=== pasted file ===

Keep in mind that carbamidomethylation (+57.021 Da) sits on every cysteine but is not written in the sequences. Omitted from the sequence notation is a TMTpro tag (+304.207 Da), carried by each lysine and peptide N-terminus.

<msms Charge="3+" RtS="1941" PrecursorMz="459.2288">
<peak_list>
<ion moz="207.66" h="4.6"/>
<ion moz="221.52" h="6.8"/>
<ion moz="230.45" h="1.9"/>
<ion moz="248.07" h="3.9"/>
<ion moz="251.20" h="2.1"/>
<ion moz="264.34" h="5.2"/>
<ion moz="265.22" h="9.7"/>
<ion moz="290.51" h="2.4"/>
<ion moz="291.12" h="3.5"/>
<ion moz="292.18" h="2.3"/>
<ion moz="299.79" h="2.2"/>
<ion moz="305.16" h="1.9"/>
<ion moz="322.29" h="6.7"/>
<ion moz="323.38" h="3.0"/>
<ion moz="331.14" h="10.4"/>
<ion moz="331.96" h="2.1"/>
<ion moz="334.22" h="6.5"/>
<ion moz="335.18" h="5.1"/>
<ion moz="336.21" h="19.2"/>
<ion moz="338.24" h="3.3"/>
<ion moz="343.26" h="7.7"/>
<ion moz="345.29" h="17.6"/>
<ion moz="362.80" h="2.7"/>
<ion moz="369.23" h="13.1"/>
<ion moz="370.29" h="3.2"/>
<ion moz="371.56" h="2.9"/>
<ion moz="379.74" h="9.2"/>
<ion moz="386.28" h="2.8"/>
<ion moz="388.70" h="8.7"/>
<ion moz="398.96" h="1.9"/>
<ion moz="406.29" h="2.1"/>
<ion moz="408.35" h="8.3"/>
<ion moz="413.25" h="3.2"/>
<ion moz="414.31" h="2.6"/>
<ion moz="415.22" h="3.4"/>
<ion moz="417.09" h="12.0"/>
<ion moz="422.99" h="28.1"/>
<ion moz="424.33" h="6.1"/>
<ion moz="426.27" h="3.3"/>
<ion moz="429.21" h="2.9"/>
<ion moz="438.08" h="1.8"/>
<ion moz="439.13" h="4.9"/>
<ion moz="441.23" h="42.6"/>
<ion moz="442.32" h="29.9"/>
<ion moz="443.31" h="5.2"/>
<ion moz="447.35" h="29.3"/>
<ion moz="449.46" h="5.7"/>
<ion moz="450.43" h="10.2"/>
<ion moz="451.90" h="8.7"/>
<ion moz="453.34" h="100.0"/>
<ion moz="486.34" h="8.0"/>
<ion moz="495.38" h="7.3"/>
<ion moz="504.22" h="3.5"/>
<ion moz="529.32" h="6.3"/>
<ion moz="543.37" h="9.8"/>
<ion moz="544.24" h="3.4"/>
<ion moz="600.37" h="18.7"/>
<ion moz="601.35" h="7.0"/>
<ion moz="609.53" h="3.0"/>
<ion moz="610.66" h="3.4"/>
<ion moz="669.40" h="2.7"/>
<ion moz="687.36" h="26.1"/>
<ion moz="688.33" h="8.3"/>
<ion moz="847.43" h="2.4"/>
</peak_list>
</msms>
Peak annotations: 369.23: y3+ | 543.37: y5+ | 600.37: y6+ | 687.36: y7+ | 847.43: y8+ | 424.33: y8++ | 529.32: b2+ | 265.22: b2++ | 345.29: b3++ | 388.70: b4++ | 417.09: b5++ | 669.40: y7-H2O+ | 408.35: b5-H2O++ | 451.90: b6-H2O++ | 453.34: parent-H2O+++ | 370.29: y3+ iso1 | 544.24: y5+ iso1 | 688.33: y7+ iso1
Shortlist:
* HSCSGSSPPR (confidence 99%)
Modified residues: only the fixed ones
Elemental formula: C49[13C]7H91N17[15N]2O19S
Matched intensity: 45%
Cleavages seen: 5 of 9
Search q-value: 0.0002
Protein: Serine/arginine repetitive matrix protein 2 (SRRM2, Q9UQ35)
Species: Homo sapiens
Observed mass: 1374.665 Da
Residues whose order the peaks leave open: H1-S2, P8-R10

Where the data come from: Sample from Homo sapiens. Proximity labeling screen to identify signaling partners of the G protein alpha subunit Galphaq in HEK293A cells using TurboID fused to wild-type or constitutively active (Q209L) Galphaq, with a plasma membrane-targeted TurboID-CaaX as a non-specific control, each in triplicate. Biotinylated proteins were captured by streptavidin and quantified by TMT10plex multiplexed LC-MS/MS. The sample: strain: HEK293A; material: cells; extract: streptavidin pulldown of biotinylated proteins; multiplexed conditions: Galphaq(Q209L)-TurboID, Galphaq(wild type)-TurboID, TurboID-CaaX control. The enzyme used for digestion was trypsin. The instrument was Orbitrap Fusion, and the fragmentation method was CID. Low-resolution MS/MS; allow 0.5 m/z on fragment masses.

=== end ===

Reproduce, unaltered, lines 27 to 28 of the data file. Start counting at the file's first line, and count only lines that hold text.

<ion moz="369.23" h="13.1"/>
<ion moz="370.29" h="3.2"/>